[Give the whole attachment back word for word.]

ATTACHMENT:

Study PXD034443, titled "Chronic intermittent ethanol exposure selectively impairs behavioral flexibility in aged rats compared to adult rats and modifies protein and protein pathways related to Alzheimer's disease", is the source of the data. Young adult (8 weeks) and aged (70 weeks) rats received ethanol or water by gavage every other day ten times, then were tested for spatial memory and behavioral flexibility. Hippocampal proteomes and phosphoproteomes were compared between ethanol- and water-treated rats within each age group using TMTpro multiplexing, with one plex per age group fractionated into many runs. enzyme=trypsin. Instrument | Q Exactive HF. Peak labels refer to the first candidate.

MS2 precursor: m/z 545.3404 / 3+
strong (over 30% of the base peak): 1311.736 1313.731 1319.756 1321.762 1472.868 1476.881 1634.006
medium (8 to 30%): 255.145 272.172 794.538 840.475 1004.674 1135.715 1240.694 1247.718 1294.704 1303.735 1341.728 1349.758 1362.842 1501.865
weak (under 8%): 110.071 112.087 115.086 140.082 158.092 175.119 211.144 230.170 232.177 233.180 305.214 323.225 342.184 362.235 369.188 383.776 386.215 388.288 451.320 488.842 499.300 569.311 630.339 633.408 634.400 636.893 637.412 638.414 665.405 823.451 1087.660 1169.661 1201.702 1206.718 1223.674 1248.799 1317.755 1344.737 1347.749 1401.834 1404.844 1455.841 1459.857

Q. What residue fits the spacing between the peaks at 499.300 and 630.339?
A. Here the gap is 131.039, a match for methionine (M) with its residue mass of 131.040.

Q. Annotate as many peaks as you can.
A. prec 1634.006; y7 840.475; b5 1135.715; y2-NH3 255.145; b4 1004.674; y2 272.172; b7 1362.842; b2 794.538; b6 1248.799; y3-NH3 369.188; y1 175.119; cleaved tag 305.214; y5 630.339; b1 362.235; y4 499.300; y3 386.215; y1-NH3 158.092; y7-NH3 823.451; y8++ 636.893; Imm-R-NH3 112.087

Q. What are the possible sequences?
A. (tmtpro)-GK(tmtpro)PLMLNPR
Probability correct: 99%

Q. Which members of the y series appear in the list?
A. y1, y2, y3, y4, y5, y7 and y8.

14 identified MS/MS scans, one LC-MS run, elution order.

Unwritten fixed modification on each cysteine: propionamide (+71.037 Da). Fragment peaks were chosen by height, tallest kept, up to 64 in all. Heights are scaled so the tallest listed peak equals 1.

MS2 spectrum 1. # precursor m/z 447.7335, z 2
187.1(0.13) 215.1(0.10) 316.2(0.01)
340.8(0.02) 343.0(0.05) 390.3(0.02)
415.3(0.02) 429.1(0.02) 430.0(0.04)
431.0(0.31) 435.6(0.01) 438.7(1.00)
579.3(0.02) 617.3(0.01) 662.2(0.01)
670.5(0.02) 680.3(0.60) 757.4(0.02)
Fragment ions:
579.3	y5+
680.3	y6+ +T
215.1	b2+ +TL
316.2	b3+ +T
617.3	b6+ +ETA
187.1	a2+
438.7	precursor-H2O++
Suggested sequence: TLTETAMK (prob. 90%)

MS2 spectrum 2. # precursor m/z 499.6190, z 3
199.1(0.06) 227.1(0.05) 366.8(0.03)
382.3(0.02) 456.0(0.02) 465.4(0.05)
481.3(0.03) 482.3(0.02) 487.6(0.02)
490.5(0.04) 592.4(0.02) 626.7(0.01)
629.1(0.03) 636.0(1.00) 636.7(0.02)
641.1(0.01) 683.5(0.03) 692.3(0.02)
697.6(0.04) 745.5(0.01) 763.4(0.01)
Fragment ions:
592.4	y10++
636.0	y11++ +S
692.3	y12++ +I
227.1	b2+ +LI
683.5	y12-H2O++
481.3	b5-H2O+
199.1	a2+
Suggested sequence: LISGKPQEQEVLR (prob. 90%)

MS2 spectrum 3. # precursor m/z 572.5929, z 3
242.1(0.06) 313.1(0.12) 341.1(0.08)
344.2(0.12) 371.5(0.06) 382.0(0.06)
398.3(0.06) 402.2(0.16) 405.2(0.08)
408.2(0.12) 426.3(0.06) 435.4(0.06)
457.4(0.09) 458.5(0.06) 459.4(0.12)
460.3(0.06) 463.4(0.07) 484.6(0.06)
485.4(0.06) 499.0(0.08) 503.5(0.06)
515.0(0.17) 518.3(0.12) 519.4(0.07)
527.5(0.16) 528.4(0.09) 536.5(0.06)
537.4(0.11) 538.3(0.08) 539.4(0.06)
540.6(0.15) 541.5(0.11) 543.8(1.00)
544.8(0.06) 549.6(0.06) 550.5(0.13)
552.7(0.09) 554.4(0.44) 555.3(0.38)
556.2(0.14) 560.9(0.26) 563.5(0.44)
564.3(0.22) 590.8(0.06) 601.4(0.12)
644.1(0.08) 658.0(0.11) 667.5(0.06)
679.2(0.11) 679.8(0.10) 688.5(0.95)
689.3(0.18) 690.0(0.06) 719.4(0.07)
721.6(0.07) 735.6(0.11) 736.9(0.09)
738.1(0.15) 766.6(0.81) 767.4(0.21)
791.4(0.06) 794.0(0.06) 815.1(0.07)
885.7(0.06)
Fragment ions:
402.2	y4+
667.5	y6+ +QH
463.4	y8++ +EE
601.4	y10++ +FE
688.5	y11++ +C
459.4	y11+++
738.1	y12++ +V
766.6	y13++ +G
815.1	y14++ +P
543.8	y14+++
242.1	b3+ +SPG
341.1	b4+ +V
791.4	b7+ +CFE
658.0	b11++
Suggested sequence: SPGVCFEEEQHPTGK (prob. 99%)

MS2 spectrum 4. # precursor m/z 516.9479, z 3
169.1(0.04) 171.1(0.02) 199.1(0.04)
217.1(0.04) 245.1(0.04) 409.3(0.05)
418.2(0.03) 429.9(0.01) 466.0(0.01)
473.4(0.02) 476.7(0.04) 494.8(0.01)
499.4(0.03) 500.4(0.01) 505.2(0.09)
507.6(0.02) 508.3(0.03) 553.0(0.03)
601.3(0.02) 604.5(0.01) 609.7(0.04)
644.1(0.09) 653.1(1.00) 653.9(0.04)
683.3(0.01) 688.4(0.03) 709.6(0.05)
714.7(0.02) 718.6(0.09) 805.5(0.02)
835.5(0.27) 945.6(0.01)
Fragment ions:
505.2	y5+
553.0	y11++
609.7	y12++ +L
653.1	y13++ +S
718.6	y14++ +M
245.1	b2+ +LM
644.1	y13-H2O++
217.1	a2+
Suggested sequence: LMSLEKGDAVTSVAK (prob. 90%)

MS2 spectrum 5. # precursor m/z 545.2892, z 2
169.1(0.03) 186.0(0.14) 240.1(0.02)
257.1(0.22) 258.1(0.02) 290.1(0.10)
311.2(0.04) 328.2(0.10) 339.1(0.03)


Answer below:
Study PXD034443, titled "Chronic intermittent ethanol exposure selectively impairs behavioral flexibility in aged rats compared to adult rats and modifies protein and protein pathways related to Alzheimer's disease", is the source of the data. Young adult (8 weeks) and aged (70 weeks) rats received ethanol or water by gavage every other day ten times, then were tested for spatial memory and behavioral flexibility. Hippocampal proteomes and phosphoproteomes were compared between ethanol- and water-treated rats within each age group using TMTpro multiplexing, with one plex per age group fractionated into many runs. enzyme=trypsin. Instrument | Q Exactive HF. Peak labels refer to the first candidate.

MS2 precursor: m/z 545.3404 / 3+
strong (over 30% of the base peak): 1311.736 1313.731 1319.756 1321.762 1472.868 1476.881 1634.006
medium (8 to 30%): 255.145 272.172 794.538 840.475 1004.674 1135.715 1240.694 1247.718 1294.704 1303.735 1341.728 1349.758 1362.842 1501.865
weak (under 8%): 110.071 112.087 115.086 140.082 158.092 175.119 211.144 230.170 232.177 233.180 305.214 323.225 342.184 362.235 369.188 383.776 386.215 388.288 451.320 488.842 499.300 569.311 630.339 633.408 634.400 636.893 637.412 638.414 665.405 823.451 1087.660 1169.661 1201.702 1206.718 1223.674 1248.799 1317.755 1344.737 1347.749 1401.834 1404.844 1455.841 1459.857

Q. What residue fits the spacing between the peaks at 499.300 and 630.339?
A. Here the gap is 131.039, a match for methionine (M) with its residue mass of 131.040.

Q. Annotate as many peaks as you can.
A. prec 1634.006; y7 840.475; b5 1135.715; y2-NH3 255.145; b4 1004.674; y2 272.172; b7 1362.842; b2 794.538; b6 1248.799; y3-NH3 369.188; y1 175.119; cleaved tag 305.214; y5 630.339; b1 362.235; y4 499.300; y3 386.215; y1-NH3 158.092; y7-NH3 823.451; y8++ 636.893; Imm-R-NH3 112.087

Q. What are the possible sequences?
A. (tmtpro)-GK(tmtpro)PLMLNPR
Probability correct: 99%

Q. Which members of the y series appear in the list?
A. y1, y2, y3, y4, y5, y7 and y8.

14 identified MS/MS scans, one LC-MS run, elution order.

Unwritten fixed modification on each cysteine: propionamide (+71.037 Da). Fragment peaks were chosen by height, tallest kept, up to 64 in all. Heights are scaled so the tallest listed peak equals 1.

MS2 spectrum 1. # precursor m/z 447.7335, z 2
187.1(0.13) 215.1(0.10) 316.2(0.01)
340.8(0.02) 343.0(0.05) 390.3(0.02)
415.3(0.02) 429.1(0.02) 430.0(0.04)
431.0(0.31) 435.6(0.01) 438.7(1.00)
579.3(0.02) 617.3(0.01) 662.2(0.01)
670.5(0.02) 680.3(0.60) 757.4(0.02)
Fragment ions:
579.3	y5+
680.3	y6+ +T
215.1	b2+ +TL
316.2	b3+ +T
617.3	b6+ +ETA
187.1	a2+
438.7	precursor-H2O++
Suggested sequence: TLTETAMK (prob. 90%)

MS2 spectrum 2. # precursor m/z 499.6190, z 3
199.1(0.06) 227.1(0.05) 366.8(0.03)
382.3(0.02) 456.0(0.02) 465.4(0.05)
481.3(0.03) 482.3(0.02) 487.6(0.02)
490.5(0.04) 592.4(0.02) 626.7(0.01)
629.1(0.03) 636.0(1.00) 636.7(0.02)
641.1(0.01) 683.5(0.03) 692.3(0.02)
697.6(0.04) 745.5(0.01) 763.4(0.01)
Fragment ions:
592.4	y10++
636.0	y11++ +S
692.3	y12++ +I
227.1	b2+ +LI
683.5	y12-H2O++
481.3	b5-H2O+
199.1	a2+
Suggested sequence: LISGKPQEQEVLR (prob. 90%)

MS2 spectrum 3. # precursor m/z 572.5929, z 3
242.1(0.06) 313.1(0.12) 341.1(0.08)
344.2(0.12) 371.5(0.06) 382.0(0.06)
398.3(0.06) 402.2(0.16) 405.2(0.08)
408.2(0.12) 426.3(0.06) 435.4(0.06)
457.4(0.09) 458.5(0.06) 459.4(0.12)
460.3(0.06) 463.4(0.07) 484.6(0.06)
485.4(0.06) 499.0(0.08) 503.5(0.06)
515.0(0.17) 518.3(0.12) 519.4(0.07)
527.5(0.16) 528.4(0.09) 536.5(0.06)
537.4(0.11) 538.3(0.08) 539.4(0.06)
540.6(0.15) 541.5(0.11) 543.8(1.00)
544.8(0.06) 549.6(0.06) 550.5(0.13)
552.7(0.09) 554.4(0.44) 555.3(0.38)
556.2(0.14) 560.9(0.26) 563.5(0.44)
564.3(0.22) 590.8(0.06) 601.4(0.12)
644.1(0.08) 658.0(0.11) 667.5(0.06)
679.2(0.11) 679.8(0.10) 688.5(0.95)
689.3(0.18) 690.0(0.06) 719.4(0.07)
721.6(0.07) 735.6(0.11) 736.9(0.09)
738.1(0.15) 766.6(0.81) 767.4(0.21)
791.4(0.06) 794.0(0.06) 815.1(0.07)
885.7(0.06)
Fragment ions:
402.2	y4+
667.5	y6+ +QH
463.4	y8++ +EE
601.4	y10++ +FE
688.5	y11++ +C
459.4	y11+++
738.1	y12++ +V
766.6	y13++ +G
815.1	y14++ +P
543.8	y14+++
242.1	b3+ +SPG
341.1	b4+ +V
791.4	b7+ +CFE
658.0	b11++
Suggested sequence: SPGVCFEEEQHPTGK (prob. 99%)

MS2 spectrum 4. # precursor m/z 516.9479, z 3
169.1(0.04) 171.1(0.02) 199.1(0.04)
217.1(0.04) 245.1(0.04) 409.3(0.05)
418.2(0.03) 429.9(0.01) 466.0(0.01)
473.4(0.02) 476.7(0.04) 494.8(0.01)
499.4(0.03) 500.4(0.01) 505.2(0.09)
507.6(0.02) 508.3(0.03) 553.0(0.03)
601.3(0.02) 604.5(0.01) 609.7(0.04)
644.1(0.09) 653.1(1.00) 653.9(0.04)
683.3(0.01) 688.4(0.03) 709.6(0.05)
714.7(0.02) 718.6(0.09) 805.5(0.02)
835.5(0.27) 945.6(0.01)
Fragment ions:
505.2	y5+
553.0	y11++
609.7	y12++ +L
653.1	y13++ +S
718.6	y14++ +M
245.1	b2+ +LM
644.1	y13-H2O++
217.1	a2+
Suggested sequence: LMSLEKGDAVTSVAK (prob. 90%)

MS2 spectrum 5. # precursor m/z 545.2892, z 2
169.1(0.03) 186.0(0.14) 240.1(0.02)
257.1(0.22) 258.1(0.02) 290.1(0.10)
311.2(0.04) 328.2(0.10) 339.1(0.03)